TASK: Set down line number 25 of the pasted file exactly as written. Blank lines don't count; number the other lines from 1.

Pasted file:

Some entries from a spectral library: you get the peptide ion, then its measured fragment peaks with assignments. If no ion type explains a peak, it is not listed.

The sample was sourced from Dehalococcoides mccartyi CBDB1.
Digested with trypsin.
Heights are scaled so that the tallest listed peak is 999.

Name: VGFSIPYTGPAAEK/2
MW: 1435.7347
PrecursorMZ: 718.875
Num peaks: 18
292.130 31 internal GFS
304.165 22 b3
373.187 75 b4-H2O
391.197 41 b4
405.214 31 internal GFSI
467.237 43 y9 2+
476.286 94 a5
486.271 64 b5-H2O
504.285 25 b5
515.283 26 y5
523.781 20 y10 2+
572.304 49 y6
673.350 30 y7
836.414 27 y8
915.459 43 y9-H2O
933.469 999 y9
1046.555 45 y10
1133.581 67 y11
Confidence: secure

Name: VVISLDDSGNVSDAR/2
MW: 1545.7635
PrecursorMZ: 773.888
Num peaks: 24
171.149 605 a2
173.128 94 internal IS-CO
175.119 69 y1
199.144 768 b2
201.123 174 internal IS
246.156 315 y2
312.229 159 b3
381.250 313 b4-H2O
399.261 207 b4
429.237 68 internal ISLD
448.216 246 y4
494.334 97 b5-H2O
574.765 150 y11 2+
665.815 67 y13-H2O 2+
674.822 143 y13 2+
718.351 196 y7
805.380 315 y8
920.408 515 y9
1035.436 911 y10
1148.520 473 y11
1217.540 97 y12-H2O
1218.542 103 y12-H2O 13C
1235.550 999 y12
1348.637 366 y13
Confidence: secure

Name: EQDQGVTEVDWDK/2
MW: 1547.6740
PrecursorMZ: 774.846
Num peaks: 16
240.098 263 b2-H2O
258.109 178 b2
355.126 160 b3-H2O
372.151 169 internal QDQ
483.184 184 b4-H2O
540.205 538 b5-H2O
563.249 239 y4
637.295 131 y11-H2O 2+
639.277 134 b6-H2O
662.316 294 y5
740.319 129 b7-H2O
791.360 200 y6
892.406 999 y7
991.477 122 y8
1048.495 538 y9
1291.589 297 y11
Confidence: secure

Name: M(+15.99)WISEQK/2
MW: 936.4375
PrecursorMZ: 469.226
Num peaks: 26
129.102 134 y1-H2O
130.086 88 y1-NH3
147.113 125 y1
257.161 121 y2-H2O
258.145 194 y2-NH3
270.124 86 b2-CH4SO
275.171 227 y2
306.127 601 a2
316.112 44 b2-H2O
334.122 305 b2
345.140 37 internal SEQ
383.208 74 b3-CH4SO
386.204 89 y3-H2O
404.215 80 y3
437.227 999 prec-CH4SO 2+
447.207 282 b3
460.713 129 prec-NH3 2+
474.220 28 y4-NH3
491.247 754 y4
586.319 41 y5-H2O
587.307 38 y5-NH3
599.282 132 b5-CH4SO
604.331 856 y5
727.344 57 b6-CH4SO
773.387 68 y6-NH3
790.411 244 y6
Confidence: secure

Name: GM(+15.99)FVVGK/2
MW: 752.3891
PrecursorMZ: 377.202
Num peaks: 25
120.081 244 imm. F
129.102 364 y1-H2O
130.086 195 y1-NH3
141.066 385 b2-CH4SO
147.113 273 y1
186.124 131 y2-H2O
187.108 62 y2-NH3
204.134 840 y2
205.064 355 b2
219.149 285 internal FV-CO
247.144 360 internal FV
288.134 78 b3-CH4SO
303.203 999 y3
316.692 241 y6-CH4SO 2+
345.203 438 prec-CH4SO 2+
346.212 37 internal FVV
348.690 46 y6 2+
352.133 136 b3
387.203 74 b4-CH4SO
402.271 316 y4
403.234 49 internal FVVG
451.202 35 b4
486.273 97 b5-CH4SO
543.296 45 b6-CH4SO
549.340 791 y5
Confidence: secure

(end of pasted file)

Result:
1046.555 45 y10